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Local News

Feds set aside $466M for tribes to combat climate change impacts

Credit: iStock

by Laina G. Stebbins, Michigan Advance
April 15, 2022

A new funding opportunity is now available for tribal communities facing the impacts of climate change, with the U.S. Department of the Interior announcing this week that $466 million is being set aside for tribes who wish to become more climate resilient.

Indigenous peoples are often the first to bear the brunt of climate change consequences, studies have shown.  Federally recognized tribes and tribal organizations can now submit proposals to request funds for projects that address:

  • Tribal climate resilience planning and strategy implementation
  • Ocean and coastal management planning
  • Community-driven relocation and protect-in-place activities
  • Internships and youth engagement

The allotment announced Monday is being made available as part of the Bureau of Indian Affairs (BIA) Tribal Climate Resilience Program. It uses $24.5 million from Fiscal Year 2022 appropriations and $21.7 million from the federal bipartisan infrastructure law.

“Funding in the Bipartisan Infrastructure Law is essential to advancing the all-of-government approach to supporting and empowering Tribal communities as they simultaneously face environmental impacts to physical, cultural and subsistence-based infrastructure,” said Bryan Newland, assistant secretary for Indian Affairs and former president of the Bay Mills Indian Community in Michigan.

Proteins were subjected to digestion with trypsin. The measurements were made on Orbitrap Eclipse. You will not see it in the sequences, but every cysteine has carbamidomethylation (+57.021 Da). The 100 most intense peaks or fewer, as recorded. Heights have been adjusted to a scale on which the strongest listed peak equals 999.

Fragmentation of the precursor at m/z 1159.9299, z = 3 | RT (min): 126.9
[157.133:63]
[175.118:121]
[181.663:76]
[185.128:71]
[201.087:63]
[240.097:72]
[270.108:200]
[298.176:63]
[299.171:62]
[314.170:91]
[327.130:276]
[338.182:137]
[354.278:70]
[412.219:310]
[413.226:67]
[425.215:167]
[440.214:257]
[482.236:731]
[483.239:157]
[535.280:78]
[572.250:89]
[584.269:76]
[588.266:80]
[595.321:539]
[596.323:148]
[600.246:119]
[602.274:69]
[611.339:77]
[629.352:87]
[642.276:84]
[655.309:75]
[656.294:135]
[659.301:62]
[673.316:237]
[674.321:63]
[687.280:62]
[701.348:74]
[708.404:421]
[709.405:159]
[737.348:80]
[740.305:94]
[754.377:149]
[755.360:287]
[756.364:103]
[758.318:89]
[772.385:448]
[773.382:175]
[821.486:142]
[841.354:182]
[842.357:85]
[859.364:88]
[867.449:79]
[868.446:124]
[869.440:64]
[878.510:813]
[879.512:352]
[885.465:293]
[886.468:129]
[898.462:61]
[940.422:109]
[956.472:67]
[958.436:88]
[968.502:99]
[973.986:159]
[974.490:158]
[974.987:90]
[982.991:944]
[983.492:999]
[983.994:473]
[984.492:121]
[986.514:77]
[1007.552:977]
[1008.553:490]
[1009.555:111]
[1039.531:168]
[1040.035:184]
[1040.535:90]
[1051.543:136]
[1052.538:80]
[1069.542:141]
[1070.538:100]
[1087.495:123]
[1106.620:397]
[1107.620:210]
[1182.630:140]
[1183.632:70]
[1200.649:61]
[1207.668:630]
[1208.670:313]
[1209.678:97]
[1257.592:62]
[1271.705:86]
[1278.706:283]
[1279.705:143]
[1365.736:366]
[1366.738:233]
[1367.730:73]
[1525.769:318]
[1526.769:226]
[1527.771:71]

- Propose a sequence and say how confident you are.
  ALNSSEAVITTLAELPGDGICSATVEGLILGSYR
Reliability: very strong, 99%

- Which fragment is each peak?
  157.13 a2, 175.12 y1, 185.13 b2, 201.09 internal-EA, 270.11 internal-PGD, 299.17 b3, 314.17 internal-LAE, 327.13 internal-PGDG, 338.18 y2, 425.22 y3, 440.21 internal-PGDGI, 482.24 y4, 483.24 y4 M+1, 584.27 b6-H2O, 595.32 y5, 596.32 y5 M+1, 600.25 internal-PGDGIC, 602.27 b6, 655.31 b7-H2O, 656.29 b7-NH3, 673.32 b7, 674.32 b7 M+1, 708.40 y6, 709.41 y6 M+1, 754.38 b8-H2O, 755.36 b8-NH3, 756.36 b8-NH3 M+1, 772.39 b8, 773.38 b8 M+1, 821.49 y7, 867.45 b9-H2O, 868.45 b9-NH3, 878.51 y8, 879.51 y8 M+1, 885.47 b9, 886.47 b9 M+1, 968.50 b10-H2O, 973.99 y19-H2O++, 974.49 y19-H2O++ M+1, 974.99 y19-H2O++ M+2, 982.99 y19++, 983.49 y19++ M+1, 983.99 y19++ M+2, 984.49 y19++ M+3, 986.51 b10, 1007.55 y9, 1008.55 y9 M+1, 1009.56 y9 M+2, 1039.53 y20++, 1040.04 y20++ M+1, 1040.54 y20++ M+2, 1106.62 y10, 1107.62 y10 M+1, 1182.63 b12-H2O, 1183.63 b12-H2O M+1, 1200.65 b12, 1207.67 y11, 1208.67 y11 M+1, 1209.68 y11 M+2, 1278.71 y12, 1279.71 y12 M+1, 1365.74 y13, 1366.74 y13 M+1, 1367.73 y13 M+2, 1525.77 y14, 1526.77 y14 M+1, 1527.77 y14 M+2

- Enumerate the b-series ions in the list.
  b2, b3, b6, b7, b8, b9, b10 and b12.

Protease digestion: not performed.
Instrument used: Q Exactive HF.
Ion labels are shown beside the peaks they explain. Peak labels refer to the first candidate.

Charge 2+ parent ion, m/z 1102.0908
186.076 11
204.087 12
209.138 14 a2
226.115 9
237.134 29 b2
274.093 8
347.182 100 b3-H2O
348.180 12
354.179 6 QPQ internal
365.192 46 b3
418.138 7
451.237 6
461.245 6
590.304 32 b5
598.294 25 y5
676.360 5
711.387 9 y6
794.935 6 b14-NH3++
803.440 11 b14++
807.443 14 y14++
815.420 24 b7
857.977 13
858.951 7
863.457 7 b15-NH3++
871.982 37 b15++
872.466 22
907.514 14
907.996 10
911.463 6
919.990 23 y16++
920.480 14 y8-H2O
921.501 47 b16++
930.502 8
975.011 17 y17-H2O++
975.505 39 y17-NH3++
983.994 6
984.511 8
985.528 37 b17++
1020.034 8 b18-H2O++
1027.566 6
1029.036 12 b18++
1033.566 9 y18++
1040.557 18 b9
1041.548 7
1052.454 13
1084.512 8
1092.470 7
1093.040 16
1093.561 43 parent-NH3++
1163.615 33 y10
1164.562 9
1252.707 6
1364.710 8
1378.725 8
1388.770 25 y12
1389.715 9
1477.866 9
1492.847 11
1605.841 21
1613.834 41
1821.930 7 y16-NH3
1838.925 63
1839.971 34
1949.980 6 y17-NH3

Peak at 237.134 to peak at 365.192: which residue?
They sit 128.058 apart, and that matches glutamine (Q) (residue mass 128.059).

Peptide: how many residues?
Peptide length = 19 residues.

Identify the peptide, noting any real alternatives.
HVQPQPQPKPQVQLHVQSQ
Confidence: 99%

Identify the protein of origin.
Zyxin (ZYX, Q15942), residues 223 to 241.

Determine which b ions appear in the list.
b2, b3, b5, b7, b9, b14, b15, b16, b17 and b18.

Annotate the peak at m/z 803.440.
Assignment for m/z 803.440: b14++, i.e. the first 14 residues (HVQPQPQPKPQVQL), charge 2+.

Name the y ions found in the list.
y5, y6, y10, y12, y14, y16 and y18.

“This, as some communities are tragically having to relocate to higher ground. I am proud to begin implementing this piece of this historic law so that we can deliver meaningful results for Tribal Communities.”

The total of $466 million provided to the BIA over five years includes $216 million for climate resilience programs.  That breaks down into:

  • $130 million for community relocation
  • $86 million for tribal climate resilience and adaptation projects
  • $43.2 million to be available to spend annually for five years

“As the effects of climate change continue to intensify, Indigenous communities are facing unique climate-related challenges that pose existential threats to Tribal economies, infrastructure, lives and livelihoods,” said Interior Secretary Deb Haaland, a member of the Pueblo of Laguna.

“Coastal communities are facing flooding, erosion, permafrost subsidence, sea level rise, and storm surges, while inland communities are facing worsening drought and extreme heat. President Biden’s Bipartisan Infrastructure Law’s historic investments in Tribal communities will help bolster community resilience, replace aging infrastructure, and provide support needed for climate-related community-driven relocation and adaptation,” Haaland continued. An informational webinar on the funding opportunity, hosted by the Institute for Tribal Environmental Professionals Tribes and Climate Change Program, will be held from 3:30 to 5 p.m. April 25.

Michigan Advance is part of States Newsroom, a network of news bureaus supported by grants and a coalition of donors as a 501c(3) public charity. Michigan Advance maintains editorial independence. Contact Editor Susan Demas for questions: Follow Michigan Advance on Facebook and Twitter.

Laina G. Stebbins is a contributor for the Michigan Advance, where this story first appeared.